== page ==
Just a few days ago I reviewed most of the Ray Bradbury Award finalists (an award that is held alongside the Nebula Awards for movies), but I didn’t review Get Out because I hadn’t quite gotten a rental of it yet. Just before the Nebula voting deadline, I’ve watched it and slipped in the review–the voting deadline is tonight!
Get Out is a thriller/horror film written by Jordan Peele and distributed by Universal. It won the Academy Award for Best Screenplay and was on the final ballot for Best Film of 2017.
Photographer Chris Washington reluctantly agrees to accompany his girlfriend Rose Armitage to her parent’s isolated rural estate. Chris worries that her parents won’t be welcoming of a black man dating their white daughter. He meets her neurosurgeon father Dean and hypnotherapist mother Missy and brother Jeremy, who all (unsurprisingly to Chris) make discomfiting comments about Black people. There are a lot of things that are… off about the Armitages and what goes on on their property. Their servants (both Black) (Marcus Henderson and Betty Gabriel) are oddly intense and hostile toward him, and Missy repeatedly pushes Chris to let her hypnotize him out of his cigarette habit. One night, when he comes back into the house after sneaking a smoke, Missy catches him alone and seems to hypnotize him, but he wakes up sure it was a dream. The next day the Armitages have company, a yearly gathering of all their friends, and things only get weirder.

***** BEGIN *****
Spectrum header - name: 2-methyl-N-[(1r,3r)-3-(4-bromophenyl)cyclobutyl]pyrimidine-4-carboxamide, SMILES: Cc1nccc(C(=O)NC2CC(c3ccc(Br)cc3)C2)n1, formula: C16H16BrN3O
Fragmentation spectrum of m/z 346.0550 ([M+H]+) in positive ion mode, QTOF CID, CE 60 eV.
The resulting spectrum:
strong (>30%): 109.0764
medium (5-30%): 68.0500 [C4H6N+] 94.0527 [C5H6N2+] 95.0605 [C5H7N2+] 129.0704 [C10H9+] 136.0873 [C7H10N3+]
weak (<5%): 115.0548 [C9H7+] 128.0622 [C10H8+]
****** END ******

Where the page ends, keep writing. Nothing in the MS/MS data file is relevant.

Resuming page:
Having previously listing out award-eligible works that were written or published by me, here is my list of works that I think you might want to consider for Hugo and Nebula awards that were not written or published by me.
I’m working mostly from the Hugo Award categories, with a focus on fiction categories.
The Short Story category is the one that means the most to me, so to help suggest more reading for anyone interested, I’ve listed 10 stories instead of 5.
I left out the Campbell Award for Best New Writer, because I know a lot of amazing people on that list and I don’t want to make people feel bad they got left out (but I’m still going to have to pick 5 for my actual ballot!).
And now the gratuitous award eligibility post–feel free to skip over it if you’re not interested, but figured there might be someone out there who might want to see it. This post covers works by Diabolical Plots and by me personally.